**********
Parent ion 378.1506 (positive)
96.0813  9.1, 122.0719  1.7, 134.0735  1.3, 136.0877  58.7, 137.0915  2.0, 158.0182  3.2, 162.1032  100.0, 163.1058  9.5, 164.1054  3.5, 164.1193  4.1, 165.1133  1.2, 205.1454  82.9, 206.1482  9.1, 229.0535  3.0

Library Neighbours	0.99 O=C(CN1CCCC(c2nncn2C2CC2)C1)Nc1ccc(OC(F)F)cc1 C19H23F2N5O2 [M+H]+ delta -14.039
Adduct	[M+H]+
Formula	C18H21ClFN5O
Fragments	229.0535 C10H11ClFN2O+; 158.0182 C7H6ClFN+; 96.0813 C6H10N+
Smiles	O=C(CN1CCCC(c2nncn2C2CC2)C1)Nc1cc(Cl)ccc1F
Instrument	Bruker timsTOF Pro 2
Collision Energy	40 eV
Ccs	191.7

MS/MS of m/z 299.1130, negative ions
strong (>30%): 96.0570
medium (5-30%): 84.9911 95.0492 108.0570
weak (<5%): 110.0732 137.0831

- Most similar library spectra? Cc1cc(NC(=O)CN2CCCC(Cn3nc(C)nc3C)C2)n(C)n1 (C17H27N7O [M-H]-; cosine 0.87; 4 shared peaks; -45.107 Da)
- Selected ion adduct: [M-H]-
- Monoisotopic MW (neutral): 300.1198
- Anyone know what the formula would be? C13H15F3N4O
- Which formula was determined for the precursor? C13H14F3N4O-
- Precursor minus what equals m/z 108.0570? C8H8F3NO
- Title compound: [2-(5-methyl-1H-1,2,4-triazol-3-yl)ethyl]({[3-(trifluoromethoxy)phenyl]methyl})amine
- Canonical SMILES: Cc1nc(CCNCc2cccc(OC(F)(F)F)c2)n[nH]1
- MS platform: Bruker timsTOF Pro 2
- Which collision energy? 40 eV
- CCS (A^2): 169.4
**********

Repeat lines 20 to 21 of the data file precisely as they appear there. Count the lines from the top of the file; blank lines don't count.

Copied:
- Precursor minus what equals m/z 108.0570? C8H8F3NO
- Title compound: [2-(5-methyl-1H-1,2,4-triazol-3-yl)ethyl]({[3-(trifluoromethoxy)phenyl]methyl})amine